# [EM] Using Schulze Election Method to elect a flexible amount of winners

Kristofer Munsterhjelm km_elmet at t-online.de
Wed Oct 5 13:57:51 PDT 2016

```On 10/05/2016 06:00 PM, Juho Laatu wrote:
> One interesting question is, if you want proportional representation,
> should you use the proportional ranking approach. The simplest
> example in maybe the following one.
>
> 40: A>B>C
> 10: B>A>C
> 10: B>C>A
> 40: C>B>A
>
> B is the Condorcet winner, so it would be a good choice if we will
> elect one winner. But if we elect two winners, then electing A and C
> could be a good choice. B would not be elected although B was elected
> if the number of elected candidates was one lower.
>
> One thus needs to decide if one wants to have an ordering of the
> candidates (e.g. if one picks them one by one without possibility to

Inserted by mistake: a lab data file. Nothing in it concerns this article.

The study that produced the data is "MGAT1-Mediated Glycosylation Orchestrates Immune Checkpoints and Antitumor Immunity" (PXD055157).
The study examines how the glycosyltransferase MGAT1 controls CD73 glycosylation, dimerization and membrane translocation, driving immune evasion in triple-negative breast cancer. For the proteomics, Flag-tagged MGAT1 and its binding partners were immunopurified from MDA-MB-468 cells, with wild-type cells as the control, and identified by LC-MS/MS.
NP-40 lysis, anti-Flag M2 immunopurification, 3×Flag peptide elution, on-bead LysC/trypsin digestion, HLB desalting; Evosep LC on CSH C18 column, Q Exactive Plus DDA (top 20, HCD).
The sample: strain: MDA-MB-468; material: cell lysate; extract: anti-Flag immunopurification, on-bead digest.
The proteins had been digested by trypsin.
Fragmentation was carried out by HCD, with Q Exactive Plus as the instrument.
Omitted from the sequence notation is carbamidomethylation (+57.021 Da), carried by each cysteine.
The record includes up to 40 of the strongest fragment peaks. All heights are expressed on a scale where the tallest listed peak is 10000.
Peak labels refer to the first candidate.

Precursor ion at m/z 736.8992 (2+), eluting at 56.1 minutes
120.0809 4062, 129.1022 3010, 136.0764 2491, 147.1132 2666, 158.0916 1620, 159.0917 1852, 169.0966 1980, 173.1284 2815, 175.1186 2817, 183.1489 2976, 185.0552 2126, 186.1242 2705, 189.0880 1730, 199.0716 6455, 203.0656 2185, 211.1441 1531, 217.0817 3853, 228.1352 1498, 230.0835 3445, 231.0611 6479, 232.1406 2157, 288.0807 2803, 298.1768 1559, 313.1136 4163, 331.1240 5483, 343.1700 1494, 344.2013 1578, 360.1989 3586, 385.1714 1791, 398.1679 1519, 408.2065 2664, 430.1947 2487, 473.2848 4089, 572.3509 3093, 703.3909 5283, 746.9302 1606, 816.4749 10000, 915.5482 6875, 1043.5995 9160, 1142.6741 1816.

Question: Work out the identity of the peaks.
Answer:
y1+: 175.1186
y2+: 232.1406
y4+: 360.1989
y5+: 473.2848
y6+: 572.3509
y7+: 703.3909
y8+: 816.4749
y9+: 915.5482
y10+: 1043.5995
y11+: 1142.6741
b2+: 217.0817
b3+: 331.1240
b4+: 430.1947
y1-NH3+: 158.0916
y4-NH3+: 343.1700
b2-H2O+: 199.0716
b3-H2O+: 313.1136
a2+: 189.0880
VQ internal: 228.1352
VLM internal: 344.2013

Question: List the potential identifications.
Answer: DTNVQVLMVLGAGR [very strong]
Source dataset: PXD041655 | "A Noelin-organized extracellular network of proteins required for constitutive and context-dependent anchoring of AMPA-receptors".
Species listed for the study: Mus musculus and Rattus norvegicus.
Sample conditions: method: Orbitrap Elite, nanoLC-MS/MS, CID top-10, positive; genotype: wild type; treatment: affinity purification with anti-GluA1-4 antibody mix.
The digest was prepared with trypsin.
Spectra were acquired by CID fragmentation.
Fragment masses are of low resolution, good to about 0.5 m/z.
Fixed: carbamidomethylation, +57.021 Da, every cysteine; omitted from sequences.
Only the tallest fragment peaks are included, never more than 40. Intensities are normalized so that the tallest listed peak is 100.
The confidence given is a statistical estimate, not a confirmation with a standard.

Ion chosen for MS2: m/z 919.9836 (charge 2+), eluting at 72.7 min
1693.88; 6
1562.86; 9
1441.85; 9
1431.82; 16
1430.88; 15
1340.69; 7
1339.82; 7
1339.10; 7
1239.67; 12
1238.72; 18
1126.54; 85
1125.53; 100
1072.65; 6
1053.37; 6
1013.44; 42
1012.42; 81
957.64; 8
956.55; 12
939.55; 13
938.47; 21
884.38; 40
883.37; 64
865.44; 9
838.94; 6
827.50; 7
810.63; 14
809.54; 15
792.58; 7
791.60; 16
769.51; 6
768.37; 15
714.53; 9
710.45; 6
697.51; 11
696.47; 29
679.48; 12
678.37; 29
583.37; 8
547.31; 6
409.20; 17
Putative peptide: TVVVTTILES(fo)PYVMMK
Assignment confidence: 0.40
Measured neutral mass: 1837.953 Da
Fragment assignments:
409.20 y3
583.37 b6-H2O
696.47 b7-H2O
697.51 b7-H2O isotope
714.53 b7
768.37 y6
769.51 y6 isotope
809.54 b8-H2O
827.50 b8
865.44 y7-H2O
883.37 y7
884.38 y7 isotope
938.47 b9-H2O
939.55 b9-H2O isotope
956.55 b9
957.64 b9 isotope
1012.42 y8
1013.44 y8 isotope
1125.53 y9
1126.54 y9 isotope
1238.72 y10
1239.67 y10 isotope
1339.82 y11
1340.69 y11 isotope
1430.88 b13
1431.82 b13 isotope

> change the already elected candidates), or if one wants the
> proportionality to be accurate (in the way described above). One can
> not have both.

The example I usually trot out is LCR (exact numbers vary):

20: L>C>R
18: R>C>L
3: C>R>L

For a single-winner election, C should win. For two winners, the set
should be L and R, otherwise the outcome will be biased in favor of
whoever the not-centrist ends up being.

LCR is also a center-squeeze scenario. Plurality elects L and IRV elects R.

You're right that you can't have both. Imperfect symmetry is the price
you pay for "house monotonicity" (that n-1 of the n winners in an n-seat
election are the winners of the n-1 seat election). I seem to recall
reading somewhere (while investigating approximation methods to the
k-median and facility location problems) about how close you can get to
the optimum while being house monotone. However, I don't recall what the
bounds were, other than that I was surprised they weren't worse.
```